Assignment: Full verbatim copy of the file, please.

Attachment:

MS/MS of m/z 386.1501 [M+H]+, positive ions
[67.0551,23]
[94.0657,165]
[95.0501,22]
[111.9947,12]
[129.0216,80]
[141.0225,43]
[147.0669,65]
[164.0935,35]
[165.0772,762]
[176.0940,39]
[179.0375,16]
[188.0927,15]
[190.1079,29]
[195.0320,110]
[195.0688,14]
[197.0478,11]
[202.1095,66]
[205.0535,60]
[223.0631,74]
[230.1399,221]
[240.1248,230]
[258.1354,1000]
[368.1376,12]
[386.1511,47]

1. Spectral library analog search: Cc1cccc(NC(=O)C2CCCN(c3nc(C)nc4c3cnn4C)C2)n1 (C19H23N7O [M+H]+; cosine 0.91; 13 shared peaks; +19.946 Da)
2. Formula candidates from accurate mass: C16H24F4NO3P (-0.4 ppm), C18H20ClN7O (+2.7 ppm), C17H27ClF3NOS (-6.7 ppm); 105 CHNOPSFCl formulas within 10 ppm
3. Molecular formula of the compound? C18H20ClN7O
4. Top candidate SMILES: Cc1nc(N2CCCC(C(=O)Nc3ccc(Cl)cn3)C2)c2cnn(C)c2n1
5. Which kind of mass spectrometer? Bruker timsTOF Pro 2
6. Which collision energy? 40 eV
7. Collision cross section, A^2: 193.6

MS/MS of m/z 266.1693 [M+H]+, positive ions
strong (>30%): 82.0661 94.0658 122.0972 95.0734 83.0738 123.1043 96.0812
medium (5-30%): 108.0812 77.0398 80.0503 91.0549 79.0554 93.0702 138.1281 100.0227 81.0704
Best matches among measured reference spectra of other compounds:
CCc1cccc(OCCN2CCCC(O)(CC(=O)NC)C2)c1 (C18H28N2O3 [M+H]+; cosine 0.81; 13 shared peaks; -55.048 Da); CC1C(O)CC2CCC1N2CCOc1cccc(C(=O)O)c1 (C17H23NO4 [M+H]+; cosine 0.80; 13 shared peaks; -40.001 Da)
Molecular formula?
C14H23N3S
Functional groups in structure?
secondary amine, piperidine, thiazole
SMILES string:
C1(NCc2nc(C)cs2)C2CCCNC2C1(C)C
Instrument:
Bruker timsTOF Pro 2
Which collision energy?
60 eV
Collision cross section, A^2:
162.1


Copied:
MS/MS of m/z 386.1501 [M+H]+, positive ions
[67.0551,23]
[94.0657,165]
[95.0501,22]
[111.9947,12]
[129.0216,80]
[141.0225,43]
[147.0669,65]
[164.0935,35]
[165.0772,762]
[176.0940,39]
[179.0375,16]
[188.0927,15]
[190.1079,29]
[195.0320,110]
[195.0688,14]
[197.0478,11]
[202.1095,66]
[205.0535,60]
[223.0631,74]
[230.1399,221]
[240.1248,230]
[258.1354,1000]
[368.1376,12]
[386.1511,47]

1. Spectral library analog search: Cc1cccc(NC(=O)C2CCCN(c3nc(C)nc4c3cnn4C)C2)n1 (C19H23N7O [M+H]+; cosine 0.91; 13 shared peaks; +19.946 Da)
2. Formula candidates from accurate mass: C16H24F4NO3P (-0.4 ppm), C18H20ClN7O (+2.7 ppm), C17H27ClF3NOS (-6.7 ppm); 105 CHNOPSFCl formulas within 10 ppm
3. Molecular formula of the compound? C18H20ClN7O
4. Top candidate SMILES: Cc1nc(N2CCCC(C(=O)Nc3ccc(Cl)cn3)C2)c2cnn(C)c2n1
5. Which kind of mass spectrometer? Bruker timsTOF Pro 2
6. Which collision energy? 40 eV
7. Collision cross section, A^2: 193.6

MS/MS of m/z 266.1693 [M+H]+, positive ions
strong (>30%): 82.0661 94.0658 122.0972 95.0734 83.0738 123.1043 96.0812
medium (5-30%): 108.0812 77.0398 80.0503 91.0549 79.0554 93.0702 138.1281 100.0227 81.0704
Best matches among measured reference spectra of other compounds:
CCc1cccc(OCCN2CCCC(O)(CC(=O)NC)C2)c1 (C18H28N2O3 [M+H]+; cosine 0.81; 13 shared peaks; -55.048 Da); CC1C(O)CC2CCC1N2CCOc1cccc(C(=O)O)c1 (C17H23NO4 [M+H]+; cosine 0.80; 13 shared peaks; -40.001 Da)
Molecular formula?
C14H23N3S
Functional groups in structure?
secondary amine, piperidine, thiazole
SMILES string:
C1(NCc2nc(C)cs2)C2CCCNC2C1(C)C
Instrument:
Bruker timsTOF Pro 2
Which collision energy?
60 eV
Collision cross section, A^2:
162.1